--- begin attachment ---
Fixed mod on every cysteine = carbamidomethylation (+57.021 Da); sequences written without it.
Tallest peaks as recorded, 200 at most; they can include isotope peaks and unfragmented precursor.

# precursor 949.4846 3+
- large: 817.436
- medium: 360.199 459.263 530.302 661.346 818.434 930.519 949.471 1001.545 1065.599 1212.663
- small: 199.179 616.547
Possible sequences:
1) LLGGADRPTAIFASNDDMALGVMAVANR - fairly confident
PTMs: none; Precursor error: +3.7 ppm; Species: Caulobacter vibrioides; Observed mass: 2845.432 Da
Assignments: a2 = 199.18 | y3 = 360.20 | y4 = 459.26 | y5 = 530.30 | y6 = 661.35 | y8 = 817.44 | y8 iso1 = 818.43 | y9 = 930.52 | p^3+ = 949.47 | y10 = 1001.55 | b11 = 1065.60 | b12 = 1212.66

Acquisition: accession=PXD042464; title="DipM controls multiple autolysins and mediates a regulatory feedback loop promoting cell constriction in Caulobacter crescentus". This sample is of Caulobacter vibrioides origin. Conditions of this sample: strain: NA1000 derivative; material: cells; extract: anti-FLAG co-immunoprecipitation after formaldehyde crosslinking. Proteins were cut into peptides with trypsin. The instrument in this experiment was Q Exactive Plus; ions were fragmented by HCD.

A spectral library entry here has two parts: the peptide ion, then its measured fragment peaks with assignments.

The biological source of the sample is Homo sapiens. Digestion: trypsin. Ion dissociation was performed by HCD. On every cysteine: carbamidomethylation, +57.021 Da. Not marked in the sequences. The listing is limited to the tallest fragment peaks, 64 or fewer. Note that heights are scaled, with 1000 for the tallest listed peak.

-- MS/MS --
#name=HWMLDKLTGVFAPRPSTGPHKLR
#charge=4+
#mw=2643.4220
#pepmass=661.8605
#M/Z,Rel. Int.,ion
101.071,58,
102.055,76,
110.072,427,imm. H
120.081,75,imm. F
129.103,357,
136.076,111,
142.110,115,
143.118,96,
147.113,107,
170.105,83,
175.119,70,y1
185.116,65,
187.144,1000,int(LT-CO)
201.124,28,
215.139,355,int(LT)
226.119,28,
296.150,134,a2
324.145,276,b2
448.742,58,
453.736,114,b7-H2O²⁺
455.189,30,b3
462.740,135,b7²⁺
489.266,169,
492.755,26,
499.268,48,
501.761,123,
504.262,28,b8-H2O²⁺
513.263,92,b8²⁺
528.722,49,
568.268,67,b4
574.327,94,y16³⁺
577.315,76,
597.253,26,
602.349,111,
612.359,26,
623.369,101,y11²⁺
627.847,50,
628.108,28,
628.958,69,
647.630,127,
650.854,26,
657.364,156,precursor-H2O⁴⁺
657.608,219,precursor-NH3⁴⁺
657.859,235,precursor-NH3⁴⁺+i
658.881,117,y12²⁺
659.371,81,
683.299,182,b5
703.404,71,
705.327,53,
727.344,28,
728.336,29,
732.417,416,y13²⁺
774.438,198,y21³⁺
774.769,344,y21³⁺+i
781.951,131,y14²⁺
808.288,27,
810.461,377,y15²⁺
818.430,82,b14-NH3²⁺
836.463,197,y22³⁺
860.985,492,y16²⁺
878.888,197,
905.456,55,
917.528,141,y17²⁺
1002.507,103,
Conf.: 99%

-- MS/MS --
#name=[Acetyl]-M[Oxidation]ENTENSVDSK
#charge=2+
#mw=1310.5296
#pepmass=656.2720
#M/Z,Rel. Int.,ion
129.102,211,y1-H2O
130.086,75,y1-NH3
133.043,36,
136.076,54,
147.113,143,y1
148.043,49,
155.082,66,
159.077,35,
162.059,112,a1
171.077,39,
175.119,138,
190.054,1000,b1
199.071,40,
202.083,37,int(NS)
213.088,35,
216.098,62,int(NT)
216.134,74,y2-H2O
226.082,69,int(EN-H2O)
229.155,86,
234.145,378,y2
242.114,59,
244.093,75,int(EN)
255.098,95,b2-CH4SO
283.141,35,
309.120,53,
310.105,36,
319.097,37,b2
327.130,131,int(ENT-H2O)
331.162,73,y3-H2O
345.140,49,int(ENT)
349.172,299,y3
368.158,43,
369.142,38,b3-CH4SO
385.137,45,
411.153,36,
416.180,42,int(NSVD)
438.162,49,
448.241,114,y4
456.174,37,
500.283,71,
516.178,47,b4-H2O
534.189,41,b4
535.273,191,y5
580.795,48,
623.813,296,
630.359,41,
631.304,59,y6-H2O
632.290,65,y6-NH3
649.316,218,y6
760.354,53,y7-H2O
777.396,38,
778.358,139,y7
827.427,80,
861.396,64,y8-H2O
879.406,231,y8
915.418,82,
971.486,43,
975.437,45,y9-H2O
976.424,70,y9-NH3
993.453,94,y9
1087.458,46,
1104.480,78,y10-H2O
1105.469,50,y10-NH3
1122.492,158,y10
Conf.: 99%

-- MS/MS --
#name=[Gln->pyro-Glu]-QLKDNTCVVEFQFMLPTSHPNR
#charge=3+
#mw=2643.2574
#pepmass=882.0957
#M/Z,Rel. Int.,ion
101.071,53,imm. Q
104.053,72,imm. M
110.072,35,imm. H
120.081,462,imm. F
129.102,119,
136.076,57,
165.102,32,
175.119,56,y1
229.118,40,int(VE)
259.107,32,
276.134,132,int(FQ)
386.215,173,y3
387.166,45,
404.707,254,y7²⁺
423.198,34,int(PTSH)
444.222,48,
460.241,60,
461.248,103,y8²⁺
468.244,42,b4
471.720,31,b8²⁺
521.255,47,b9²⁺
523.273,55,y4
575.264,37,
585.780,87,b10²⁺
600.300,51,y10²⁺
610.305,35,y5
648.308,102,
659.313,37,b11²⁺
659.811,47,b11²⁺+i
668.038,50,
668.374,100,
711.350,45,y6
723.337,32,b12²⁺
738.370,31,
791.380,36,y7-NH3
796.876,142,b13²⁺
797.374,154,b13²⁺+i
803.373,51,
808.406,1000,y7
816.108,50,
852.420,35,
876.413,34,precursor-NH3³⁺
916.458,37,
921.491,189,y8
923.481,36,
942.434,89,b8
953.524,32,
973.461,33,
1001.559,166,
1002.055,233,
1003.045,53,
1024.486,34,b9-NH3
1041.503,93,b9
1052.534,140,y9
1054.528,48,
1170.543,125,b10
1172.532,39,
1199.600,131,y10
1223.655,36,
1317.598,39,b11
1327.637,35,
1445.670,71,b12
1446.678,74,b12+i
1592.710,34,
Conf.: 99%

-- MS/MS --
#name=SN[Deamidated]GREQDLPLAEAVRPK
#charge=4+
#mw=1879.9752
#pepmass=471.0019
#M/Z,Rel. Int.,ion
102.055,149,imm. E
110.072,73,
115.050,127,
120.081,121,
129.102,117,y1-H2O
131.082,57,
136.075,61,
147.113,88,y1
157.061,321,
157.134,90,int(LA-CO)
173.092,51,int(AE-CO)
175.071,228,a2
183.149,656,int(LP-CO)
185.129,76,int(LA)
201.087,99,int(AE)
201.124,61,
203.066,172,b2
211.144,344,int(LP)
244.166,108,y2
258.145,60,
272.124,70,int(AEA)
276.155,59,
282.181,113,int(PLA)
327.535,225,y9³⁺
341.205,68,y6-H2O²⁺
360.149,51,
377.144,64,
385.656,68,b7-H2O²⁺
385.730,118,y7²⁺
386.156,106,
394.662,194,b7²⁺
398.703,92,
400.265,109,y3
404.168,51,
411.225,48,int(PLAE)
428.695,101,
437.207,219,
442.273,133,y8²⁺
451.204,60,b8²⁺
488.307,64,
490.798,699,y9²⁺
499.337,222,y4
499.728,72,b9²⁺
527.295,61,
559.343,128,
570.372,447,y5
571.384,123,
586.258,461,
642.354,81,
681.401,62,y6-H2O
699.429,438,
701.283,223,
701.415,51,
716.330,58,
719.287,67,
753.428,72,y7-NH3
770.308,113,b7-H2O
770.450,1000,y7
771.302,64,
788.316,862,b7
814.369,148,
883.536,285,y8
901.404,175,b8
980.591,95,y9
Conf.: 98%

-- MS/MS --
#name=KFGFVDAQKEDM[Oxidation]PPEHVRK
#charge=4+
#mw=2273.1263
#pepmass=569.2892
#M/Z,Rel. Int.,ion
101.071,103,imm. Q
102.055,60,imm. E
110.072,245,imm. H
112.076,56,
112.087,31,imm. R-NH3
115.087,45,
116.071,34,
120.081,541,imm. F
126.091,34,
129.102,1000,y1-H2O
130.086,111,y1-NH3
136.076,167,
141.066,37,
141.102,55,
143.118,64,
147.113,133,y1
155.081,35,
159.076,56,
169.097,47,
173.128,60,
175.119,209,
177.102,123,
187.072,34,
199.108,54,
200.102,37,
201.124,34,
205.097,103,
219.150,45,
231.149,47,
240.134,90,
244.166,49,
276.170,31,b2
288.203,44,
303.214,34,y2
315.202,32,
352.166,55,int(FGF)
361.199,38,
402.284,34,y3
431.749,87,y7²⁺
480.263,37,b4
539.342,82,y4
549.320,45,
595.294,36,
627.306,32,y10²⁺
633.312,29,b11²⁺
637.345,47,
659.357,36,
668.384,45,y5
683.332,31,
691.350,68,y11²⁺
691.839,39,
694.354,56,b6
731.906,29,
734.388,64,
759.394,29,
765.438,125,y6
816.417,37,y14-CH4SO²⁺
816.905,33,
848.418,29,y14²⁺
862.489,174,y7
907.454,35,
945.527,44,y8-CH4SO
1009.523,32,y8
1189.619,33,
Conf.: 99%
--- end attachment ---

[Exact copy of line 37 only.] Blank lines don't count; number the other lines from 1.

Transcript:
324.145,276,b2